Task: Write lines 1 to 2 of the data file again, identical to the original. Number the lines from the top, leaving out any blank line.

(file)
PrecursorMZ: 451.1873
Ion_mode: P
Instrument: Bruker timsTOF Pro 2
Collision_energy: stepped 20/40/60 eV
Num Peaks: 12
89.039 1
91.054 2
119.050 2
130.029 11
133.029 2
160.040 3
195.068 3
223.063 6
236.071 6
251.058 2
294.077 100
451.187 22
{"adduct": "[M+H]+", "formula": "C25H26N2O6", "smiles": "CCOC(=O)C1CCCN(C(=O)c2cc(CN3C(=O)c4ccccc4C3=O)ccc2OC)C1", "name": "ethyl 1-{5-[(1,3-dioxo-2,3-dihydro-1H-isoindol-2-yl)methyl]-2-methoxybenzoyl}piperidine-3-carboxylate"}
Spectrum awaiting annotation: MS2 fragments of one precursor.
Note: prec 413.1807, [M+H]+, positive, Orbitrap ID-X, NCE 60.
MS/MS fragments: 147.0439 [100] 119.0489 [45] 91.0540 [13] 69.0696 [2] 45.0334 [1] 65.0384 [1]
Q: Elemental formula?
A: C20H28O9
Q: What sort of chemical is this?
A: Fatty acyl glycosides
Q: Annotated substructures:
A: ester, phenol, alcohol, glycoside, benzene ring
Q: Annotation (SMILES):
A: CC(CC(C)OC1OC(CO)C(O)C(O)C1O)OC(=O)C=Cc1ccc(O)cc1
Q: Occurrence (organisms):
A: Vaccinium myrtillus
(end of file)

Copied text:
PrecursorMZ: 451.1873
Ion_mode: P